Although electrical injuries (EIs) are rare traumas in the pediatric age group, they are considered one of the most devastating injuries. We aimed to evaluate the patterns and outcomes of pediatric high-voltage (HVI) vs. low-voltage injuries (LVIs), admitted to the burn center within the efforts of determining evidence-based data for contributing to burn prevention strategies.


A retrospective study was conducted on children with EIs hospitalized in the Burn Center of Adana City Training and Research Hospital (ACTRH) for eight years (2013-2020). Data including the patients’ clinical and demographic characteristics, the percentage of total body surface area with burns (TBSA%), length of hospital stay (LOS), exposure place, electrical current type, and treatment results were collected and analyzed.


EIs were detected in 57 (2.5%) of 2243 acute pediatric burn injury admissions. EIs were most frequently observed in the form of HVIs, among children within the age range of 13-18 years, mostly in residential outdoor environments, where the high-power lines still passing close to the home roofs and balconies, resulting from contact with them. Besides, with a lesser extent in LVIs, in the home environment among children under five years, which was caused by connection with substandard electrical cords/poor-quality electrical devices and inserting an object into the electric sockets. Concerning the mean of TBSA%, HVIs suffered more extensive burns than LVIs. The most frequently affected anatomical regions among HV and LVIs were the upper limb, followed by the lower limb. While superficial partial- and deep partial-thickness burns were significantly more common among the LVIs, full thickness burns were more prevalent among the HVIs. The amputation rate was 12% which only one of them was major amputation (forearm above the elbow joint). HVIs had more elevated CK and CK-MB levels than LVIs but were not correlated with ECG findings. Only one death (caused by HVI) was observed, with a mortality rate of 1.8%.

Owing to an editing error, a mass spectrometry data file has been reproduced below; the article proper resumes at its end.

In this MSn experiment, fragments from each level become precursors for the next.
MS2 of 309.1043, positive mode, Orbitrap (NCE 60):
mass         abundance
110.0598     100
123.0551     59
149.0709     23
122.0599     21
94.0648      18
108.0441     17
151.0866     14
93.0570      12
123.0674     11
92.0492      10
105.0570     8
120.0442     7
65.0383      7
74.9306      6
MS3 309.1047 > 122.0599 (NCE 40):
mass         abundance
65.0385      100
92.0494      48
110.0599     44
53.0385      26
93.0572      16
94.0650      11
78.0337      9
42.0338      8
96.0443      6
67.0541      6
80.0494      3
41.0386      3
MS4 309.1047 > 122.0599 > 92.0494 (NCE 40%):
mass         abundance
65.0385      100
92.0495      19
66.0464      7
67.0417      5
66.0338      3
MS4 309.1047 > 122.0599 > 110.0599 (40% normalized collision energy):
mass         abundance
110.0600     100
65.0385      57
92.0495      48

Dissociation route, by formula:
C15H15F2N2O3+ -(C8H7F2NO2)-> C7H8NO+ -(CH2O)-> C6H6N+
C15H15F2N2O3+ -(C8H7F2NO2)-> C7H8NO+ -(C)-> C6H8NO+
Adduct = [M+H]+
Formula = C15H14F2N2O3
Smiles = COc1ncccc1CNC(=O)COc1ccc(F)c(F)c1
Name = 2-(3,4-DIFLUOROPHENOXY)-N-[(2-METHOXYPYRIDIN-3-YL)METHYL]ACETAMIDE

Pediatric EIs are less common than scald or fire-flame related burns in this age group but can cause significant morbidity and even mortality, especially in severe burns. It is possible to prevent possible morbidity and mortality by strengthening compliance with safety precautions, especially with parental education and raising social awareness. In this context, taking necessary precautions for passing high voltage power lines under the ground, the standardization of electrical cables by the relevant legal regulations, the use of socket covers in homes, promoting the widespread use of residual current relays and arrangements to be taken against the use of illegal electricity are among measures for the prevention strategy.

This post was originally published on this site